Wellington Council Approves $17 Million Update For Water Plant

The Wellington Village Council discussed water plant improvements and the village’s Community Development Block Grant (CDBG) program on Tuesday, Aug. 14.

The council unanimously approved the plan for the renewal, replacement and expansion of the village’s water treatment plant on Wellington Trace, as well as the $17 million funding for the project.

The project will completely update the nearly 30-year-old reverse-osmosis plant, replacing smaller pumps, reconditioning the laboratories and control rooms, generator fuel system improvements and other miscellaneous piping enhancements.

“All of these improvements will extend the lifecycle of the assets, improving operational efficiency and reliability,” Utilities Director Shannon LaRocque said. “This is not so much a complex construction project, but it is very complex as it relates to operations. It takes a lot of coordination in order to make sure that operations aren’t interrupted, and we can continue providing water service to our customers at all times.”

Village Manager Paul Schofield explained that the $17 million cost was the lowest of three final bids on the project, and that the money to pay for it will come from already available utility funds. “We will not need to borrow any money for this,” Schofield said.

The council members were pleased overall with the funding and project plans.

“I think it’s important to let residents know that we all went out with [LaRocque] and her staff, and she showed us every pipe [that needed to be replaced],” Vice Mayor Michael Drahos said. “It has been a very comprehensive and thorough review and analysis. I’m quite proud of this, and although we are the ones signing the check, there were many councils before this one — as well as leadership on staff — that had the vision to be responsible and put us in the position to be using existing money to be able to keep our utility system up to date and even take it into the future. This is a great day for Wellington.”

Although the council members and village staff were pleased with the improvements to be made to the water plant, resident Jerry Legato felt that the village could do better when it comes to water quality.

“I came to listen to everything being said about the water and the water plant, and I appreciated all of the scientific stuff that I heard,” he said, adding that he remains unhappy about the council’s 2016 decision to add fluoride to Wellington’s potable water. “I have done a lot of research, and I have found nothing that proves that there is any benefit to any human or animal by taking fluoride orally.”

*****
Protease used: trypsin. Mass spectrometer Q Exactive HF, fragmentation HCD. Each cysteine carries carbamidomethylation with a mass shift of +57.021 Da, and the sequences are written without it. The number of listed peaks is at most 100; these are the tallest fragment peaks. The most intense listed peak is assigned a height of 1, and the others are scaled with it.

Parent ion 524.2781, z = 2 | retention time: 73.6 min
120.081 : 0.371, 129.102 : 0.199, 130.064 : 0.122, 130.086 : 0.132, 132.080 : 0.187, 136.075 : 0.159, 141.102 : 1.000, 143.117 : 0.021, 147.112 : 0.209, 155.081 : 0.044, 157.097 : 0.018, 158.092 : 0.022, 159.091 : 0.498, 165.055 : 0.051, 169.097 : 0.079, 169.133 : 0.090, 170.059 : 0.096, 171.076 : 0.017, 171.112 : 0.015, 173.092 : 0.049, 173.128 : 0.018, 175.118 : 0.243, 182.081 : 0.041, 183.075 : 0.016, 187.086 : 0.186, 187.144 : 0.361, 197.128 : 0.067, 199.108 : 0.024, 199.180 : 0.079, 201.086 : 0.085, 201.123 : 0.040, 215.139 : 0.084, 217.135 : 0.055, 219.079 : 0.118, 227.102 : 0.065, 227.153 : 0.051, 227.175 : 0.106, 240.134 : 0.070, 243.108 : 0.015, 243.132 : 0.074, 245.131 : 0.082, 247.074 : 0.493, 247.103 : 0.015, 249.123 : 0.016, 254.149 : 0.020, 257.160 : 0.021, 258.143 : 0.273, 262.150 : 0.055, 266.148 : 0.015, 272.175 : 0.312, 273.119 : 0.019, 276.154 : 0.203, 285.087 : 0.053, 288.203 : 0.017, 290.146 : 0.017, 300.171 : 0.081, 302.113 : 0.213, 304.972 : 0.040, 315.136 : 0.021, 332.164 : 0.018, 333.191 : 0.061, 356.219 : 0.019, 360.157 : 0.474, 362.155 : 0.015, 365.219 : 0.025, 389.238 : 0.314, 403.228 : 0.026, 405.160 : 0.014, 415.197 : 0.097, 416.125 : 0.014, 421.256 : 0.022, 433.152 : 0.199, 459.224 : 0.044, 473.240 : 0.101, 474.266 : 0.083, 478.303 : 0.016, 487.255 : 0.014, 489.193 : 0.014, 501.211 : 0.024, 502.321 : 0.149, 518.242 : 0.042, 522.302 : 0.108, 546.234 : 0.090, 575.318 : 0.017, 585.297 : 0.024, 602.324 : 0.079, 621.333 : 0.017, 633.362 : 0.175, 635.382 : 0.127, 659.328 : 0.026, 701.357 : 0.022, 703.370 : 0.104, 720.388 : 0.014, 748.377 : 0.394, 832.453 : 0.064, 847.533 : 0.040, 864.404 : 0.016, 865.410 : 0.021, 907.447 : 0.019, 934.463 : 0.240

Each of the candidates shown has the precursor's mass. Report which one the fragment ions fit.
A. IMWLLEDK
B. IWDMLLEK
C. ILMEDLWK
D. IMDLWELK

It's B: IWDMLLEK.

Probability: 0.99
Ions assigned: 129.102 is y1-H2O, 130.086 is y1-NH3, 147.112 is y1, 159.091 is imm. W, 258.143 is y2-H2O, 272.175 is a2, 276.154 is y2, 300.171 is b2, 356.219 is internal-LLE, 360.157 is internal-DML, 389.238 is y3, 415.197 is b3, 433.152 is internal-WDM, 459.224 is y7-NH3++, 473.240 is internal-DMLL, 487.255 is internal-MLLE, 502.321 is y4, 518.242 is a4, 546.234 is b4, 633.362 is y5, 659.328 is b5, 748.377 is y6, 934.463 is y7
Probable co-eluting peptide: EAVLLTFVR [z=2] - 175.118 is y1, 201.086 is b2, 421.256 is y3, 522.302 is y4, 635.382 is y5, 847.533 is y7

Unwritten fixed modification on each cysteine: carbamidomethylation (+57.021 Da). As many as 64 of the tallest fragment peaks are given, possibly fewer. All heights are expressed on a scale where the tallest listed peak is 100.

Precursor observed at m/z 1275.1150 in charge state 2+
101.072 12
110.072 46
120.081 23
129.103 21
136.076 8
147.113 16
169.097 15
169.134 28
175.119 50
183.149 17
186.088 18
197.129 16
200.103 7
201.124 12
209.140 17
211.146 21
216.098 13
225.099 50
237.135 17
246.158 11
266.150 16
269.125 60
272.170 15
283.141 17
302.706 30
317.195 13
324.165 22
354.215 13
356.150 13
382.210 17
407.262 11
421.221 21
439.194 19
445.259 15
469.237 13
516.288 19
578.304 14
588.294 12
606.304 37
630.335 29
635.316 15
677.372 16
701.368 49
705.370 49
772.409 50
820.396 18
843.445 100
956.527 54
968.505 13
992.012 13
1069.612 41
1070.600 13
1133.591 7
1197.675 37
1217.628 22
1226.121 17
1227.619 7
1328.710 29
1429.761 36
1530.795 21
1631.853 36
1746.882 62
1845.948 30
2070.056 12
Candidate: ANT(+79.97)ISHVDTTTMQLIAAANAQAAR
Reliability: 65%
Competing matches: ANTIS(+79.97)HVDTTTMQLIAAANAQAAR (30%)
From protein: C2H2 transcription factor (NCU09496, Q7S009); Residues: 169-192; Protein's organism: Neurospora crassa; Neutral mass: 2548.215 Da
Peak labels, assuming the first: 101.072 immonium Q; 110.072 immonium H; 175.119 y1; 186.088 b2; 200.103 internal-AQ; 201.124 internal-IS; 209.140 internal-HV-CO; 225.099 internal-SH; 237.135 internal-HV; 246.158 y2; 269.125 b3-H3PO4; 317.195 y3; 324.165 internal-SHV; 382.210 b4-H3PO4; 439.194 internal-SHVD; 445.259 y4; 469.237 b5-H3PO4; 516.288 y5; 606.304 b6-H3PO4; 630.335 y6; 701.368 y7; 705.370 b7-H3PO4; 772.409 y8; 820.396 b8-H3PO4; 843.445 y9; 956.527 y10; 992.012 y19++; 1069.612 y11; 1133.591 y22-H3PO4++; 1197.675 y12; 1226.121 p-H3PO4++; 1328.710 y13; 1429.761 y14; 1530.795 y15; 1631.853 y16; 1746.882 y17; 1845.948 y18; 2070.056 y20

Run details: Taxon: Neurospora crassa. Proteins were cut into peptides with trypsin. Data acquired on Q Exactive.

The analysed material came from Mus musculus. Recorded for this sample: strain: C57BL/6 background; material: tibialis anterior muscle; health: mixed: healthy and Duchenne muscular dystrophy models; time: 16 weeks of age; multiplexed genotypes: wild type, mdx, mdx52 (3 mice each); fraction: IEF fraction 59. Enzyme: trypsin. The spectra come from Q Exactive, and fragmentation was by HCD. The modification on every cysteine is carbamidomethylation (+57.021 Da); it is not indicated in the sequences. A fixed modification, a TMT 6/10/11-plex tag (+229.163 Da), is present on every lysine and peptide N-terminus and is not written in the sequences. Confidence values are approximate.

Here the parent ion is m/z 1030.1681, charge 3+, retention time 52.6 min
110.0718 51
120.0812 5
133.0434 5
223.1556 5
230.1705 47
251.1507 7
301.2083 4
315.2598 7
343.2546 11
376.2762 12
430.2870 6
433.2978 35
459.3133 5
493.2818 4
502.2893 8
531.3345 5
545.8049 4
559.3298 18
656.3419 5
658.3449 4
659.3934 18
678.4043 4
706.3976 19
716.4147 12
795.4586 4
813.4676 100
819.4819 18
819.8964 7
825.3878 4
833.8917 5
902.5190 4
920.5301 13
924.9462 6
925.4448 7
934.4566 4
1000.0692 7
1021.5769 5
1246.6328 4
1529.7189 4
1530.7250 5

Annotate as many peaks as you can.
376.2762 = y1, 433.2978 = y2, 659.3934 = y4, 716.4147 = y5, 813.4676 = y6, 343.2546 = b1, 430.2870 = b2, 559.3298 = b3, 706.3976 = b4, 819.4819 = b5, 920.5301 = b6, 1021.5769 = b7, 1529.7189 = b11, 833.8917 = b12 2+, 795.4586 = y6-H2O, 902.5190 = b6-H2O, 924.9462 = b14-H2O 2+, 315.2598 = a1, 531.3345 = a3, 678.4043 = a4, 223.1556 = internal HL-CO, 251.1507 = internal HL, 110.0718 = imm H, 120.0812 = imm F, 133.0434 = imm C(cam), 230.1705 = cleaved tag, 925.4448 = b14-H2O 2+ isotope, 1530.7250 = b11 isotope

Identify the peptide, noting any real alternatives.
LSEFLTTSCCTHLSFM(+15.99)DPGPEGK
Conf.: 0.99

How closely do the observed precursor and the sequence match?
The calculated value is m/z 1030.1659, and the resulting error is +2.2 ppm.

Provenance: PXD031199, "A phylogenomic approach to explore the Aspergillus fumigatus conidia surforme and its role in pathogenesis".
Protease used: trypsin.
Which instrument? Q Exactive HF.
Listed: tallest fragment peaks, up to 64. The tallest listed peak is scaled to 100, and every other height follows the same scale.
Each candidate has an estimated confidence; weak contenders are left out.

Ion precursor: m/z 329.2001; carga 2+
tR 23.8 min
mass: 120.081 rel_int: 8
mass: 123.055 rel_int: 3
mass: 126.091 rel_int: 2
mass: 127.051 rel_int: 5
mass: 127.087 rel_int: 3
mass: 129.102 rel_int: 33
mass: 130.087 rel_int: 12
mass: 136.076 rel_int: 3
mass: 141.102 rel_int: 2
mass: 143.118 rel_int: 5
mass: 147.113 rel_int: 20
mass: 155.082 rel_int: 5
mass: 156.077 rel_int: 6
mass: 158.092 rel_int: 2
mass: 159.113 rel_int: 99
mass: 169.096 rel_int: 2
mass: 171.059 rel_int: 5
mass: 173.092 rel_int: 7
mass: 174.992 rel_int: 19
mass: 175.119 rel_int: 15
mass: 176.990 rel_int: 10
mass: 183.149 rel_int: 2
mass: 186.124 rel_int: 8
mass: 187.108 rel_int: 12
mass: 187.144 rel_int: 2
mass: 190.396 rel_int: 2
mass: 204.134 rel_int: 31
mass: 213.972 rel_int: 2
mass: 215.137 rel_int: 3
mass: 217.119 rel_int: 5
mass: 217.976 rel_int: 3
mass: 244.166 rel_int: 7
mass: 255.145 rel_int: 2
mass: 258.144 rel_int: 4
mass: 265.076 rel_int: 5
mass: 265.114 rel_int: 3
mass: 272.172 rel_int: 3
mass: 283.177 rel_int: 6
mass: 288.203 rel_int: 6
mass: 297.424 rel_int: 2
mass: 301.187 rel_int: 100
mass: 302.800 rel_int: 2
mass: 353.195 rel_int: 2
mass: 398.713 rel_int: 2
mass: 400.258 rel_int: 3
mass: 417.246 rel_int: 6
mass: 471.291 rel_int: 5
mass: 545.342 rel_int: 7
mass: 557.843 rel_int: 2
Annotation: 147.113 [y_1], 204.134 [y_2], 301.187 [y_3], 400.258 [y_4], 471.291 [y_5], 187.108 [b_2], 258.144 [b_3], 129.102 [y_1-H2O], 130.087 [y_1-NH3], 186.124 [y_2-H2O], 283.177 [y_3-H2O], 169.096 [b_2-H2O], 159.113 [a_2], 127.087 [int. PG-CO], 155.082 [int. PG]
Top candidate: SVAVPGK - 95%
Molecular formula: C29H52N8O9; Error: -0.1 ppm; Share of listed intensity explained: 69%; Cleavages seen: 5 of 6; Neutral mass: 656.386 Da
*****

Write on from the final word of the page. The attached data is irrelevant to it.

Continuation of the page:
Because of the fluoride decision, he buys bottled water for his family.

“So, I can’t use this wonderful water that’s coming from your plant and, the worst part is, that it’s absorbed through our skin,” Legato said. “We’re not only drinking it, but we’re bathing in it.”

The council also unanimously approved the Community Services Department’s CDBG action plan for the next fiscal year.

“The U.S. Department of Housing & Urban Development has determined that Wellington is an entitlement community and that we are entitled to federal funds for distribution to areas in the village that have low to moderate income families and individuals,” Community Services Director Paulette Edwards said.

To receive the money, the village must approve an action plan each year.

Wellington was deemed eligible for funds because its population size exceeds 50,000 residents. Communities that qualify receive grants from the program.

“This is the good stuff, and the trigger that happens and makes us entitled is our population,” Gerwig said.

The program, which is operated on a first-come, first-served basis, allows the village to help those who lack means to correct code violations, address health and safety issues, address electrical issues, and fix roofing and flooring in their homes.

“We were awarded $268,938 for the 2018-19 fiscal year, and our activities will be our housing and rehabilitation program, our summer youth employment program — which is the program that we call SWAG — and our senior transportation and rides program. Currently, we have 26 homes that we either have completed or that are underway,” Edwards said.

Along with those 26 homes, there are about five or six people on the waiting list for the program.

“The majority of the residents [helped by the grants] are seniors, and they are all very happy and pleased to not only get the repairs, but also to stay Wellington residents,” Edwards said. “They want to remain Wellington residents, and this is a way for us to make sure that they have a good quality of life.”